Letters from Vincent

Never-before-exhibited correspondence from van Gogh to a protégé displays a thoughtful exacting side of the artist

Van Gogh painted this portrait of himself, dressed as a bourgeois, in Paris, where he stayed with his brother Theo and continued to hone his painting skills. Van Gogh's brief flirtation with the separate, dappled brushstrokes of pointillism is evident in this early effort, which is one of his best paintings from 1887. (Self-Portrait: Three Quarters to the Right)(Van Gogh Museum)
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If we do not know what to do, my dear old Bernard, then let's do the same as they.

Arles, c. August 21, 1888

I want to do figures, figures and more figures, it's stronger than me, this series of bipeds from the baby to Socrates and from the black-haired woman with white skin to the woman with yellow hair and a sunburnt face the color of brick.

Meanwhile, I mostly do other things....

Next, I'm attempting to do dusty thistles with a great swarm of butterflies swirling above them. Oh, the beautiful sun down here in high summer; it beats down on your head and I have no doubt at all that it drives you loony. Now being that way already, all I do is enjoy it.

I'm thinking of decorating my studio with half a dozen paintings of Sunflowers.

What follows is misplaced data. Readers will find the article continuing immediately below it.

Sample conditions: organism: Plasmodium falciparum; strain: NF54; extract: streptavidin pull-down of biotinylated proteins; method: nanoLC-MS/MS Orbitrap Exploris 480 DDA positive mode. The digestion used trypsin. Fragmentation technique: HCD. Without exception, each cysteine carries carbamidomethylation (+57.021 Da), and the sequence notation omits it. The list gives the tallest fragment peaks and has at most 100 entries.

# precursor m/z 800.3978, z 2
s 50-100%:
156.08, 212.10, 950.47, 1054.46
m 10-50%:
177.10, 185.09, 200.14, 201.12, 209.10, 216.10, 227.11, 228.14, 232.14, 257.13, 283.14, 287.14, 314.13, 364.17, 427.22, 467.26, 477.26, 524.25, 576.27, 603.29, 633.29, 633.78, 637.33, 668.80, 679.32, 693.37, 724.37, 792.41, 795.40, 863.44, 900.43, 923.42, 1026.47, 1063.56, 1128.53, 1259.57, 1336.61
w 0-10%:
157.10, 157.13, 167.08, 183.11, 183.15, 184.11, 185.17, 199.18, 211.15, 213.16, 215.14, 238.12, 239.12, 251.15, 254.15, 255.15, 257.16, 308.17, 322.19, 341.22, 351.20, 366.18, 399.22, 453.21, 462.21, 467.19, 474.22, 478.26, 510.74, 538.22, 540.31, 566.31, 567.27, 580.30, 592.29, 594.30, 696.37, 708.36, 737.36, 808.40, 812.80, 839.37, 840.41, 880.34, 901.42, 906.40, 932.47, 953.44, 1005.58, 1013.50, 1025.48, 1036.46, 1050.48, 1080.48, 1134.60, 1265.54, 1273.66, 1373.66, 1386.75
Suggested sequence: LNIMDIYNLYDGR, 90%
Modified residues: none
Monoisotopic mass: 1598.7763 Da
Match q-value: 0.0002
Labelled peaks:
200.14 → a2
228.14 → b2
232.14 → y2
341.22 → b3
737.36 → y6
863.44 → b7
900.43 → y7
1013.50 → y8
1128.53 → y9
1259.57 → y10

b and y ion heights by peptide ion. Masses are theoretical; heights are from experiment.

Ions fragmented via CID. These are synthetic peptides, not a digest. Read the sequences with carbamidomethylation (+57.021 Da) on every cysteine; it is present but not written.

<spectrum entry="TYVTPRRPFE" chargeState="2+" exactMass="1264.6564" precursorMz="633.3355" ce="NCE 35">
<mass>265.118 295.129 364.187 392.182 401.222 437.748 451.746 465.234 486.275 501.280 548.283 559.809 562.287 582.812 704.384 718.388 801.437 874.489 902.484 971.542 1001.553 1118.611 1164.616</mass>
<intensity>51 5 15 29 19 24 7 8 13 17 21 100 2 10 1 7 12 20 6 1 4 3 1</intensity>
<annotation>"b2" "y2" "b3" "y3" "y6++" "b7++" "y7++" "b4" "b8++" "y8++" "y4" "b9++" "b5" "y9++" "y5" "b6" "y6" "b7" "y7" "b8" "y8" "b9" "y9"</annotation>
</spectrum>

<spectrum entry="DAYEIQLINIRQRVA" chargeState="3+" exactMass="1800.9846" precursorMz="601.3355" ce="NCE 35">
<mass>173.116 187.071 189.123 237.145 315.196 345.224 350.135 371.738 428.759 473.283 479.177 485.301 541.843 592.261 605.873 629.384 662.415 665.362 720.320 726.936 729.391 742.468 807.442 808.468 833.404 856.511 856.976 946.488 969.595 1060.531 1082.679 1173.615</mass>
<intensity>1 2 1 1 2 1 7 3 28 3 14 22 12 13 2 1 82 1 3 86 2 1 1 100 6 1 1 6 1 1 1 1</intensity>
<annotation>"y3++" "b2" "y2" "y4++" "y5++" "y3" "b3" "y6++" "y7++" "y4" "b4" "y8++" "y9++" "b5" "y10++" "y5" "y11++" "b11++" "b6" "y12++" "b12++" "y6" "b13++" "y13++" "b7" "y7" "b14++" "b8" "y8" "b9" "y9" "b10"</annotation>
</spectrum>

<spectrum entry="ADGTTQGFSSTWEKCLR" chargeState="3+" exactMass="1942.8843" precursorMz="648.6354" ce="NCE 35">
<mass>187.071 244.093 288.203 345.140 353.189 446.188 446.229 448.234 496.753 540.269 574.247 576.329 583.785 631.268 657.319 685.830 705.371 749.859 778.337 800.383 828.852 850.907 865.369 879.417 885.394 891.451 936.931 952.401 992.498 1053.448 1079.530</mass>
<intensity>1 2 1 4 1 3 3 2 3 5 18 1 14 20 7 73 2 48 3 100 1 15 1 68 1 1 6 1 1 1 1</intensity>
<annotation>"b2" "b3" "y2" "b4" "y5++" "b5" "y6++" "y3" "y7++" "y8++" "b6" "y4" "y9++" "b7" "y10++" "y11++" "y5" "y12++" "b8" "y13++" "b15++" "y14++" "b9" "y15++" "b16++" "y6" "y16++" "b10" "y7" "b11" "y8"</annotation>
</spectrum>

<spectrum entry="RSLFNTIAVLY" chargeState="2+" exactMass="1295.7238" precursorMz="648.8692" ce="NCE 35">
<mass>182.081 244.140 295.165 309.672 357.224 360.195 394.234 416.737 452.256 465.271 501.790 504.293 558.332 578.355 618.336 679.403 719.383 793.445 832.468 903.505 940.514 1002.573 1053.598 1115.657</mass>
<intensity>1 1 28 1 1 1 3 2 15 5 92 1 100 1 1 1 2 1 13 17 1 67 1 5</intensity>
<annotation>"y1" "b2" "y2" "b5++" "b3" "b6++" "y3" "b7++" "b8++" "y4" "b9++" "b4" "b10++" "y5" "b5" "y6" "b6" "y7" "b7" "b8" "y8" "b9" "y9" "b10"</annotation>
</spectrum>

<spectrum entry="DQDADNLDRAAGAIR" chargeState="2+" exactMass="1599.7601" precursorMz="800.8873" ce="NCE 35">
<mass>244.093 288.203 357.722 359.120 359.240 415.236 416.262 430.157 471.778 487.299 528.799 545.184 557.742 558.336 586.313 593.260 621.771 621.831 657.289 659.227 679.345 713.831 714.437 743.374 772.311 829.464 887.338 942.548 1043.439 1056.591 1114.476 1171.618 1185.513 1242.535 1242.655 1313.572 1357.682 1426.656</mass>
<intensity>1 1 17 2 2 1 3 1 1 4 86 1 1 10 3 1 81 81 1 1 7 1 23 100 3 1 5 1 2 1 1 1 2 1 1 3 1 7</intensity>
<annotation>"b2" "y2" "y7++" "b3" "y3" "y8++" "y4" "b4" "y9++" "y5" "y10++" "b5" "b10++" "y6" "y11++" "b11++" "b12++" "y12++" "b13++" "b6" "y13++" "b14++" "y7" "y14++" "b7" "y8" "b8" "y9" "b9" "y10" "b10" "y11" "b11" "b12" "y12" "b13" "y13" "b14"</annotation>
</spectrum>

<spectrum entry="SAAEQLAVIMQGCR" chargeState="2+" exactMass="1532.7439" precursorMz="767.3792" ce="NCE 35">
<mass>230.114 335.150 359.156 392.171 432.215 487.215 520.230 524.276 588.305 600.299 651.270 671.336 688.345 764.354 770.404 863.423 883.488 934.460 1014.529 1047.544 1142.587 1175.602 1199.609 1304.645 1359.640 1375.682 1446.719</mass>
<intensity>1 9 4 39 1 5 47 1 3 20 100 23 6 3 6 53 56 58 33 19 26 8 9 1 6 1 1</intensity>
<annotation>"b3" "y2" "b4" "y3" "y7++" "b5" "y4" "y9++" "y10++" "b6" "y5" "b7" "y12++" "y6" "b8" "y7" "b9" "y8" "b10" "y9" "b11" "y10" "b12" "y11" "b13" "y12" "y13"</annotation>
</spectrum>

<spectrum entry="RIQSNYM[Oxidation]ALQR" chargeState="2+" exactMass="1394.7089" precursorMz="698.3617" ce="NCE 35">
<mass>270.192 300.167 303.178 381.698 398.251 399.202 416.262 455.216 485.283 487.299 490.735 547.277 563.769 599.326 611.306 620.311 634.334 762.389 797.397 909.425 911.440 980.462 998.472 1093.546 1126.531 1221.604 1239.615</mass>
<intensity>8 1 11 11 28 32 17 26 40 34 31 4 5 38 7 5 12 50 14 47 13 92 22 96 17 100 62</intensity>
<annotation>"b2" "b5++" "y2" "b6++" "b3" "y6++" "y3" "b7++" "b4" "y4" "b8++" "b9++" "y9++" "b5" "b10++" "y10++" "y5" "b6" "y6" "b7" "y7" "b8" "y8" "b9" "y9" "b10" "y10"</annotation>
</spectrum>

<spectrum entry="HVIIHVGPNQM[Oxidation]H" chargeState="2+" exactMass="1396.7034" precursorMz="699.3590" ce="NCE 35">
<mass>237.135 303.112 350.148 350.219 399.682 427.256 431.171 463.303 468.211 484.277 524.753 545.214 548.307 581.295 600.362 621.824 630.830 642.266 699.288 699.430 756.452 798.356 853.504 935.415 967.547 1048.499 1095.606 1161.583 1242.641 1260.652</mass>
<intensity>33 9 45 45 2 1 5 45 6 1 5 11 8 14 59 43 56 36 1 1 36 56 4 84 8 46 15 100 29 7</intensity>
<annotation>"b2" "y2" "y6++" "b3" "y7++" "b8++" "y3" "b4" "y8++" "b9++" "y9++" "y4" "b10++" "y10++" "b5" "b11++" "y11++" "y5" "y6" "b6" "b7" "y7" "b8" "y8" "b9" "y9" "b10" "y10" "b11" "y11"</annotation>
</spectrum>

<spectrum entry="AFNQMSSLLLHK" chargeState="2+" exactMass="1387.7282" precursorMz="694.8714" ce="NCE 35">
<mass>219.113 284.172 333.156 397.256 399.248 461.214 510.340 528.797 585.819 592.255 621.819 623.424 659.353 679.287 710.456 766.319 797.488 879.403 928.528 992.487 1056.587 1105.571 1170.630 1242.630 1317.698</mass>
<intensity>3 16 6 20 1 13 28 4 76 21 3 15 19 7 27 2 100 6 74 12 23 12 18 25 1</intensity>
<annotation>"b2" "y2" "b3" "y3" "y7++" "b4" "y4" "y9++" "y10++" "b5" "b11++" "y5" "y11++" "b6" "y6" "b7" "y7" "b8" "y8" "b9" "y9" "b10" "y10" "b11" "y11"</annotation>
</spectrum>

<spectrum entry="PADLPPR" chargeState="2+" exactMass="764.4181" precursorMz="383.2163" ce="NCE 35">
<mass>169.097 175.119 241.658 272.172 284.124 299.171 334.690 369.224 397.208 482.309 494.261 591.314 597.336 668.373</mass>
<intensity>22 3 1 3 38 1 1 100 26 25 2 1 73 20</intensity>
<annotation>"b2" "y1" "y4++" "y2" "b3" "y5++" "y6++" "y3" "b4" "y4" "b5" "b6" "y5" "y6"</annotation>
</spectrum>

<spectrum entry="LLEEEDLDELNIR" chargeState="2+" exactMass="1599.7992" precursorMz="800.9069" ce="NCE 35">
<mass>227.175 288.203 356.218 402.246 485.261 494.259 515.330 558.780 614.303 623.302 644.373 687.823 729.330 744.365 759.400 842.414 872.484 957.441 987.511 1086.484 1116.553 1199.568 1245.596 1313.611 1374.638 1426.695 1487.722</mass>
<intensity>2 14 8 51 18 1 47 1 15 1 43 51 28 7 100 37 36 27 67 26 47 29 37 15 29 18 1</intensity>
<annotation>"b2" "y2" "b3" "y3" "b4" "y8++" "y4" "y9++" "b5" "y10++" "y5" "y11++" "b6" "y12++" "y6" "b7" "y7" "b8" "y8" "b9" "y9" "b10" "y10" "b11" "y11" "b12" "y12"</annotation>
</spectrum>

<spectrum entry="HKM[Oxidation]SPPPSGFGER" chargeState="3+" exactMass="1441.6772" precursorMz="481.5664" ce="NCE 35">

By now, Bernard had joined Gauguin in Pont-Aven in Britanny. As Gauguin's planned sojourn with van Gogh in Arles grew more likely, van Gogh backed away from his earlier invitations to Bernard, saying that he doubted he could accommodate more than one visitor. He also exchanged paintings with Bernard and Gauguin, expressing delight with the self-portraits they sent. But he again voiced his doubts about their practice of painting from the imagination rather than from direct observation of the real world.

Arles, c. October 5, 1888

I really urge you to study the portrait; make as many as possible and don't give up—later we'll have to attract the public through portraits—in my view that's where the future lies....

I mercilessly destroyed an important canvas—a Christ with the angel in Gethsemane—as well as another one depicting the poet with a starry sky—because the form hadn't been studied from the model beforehand, necessary in such cases—despite the fact that the color was right....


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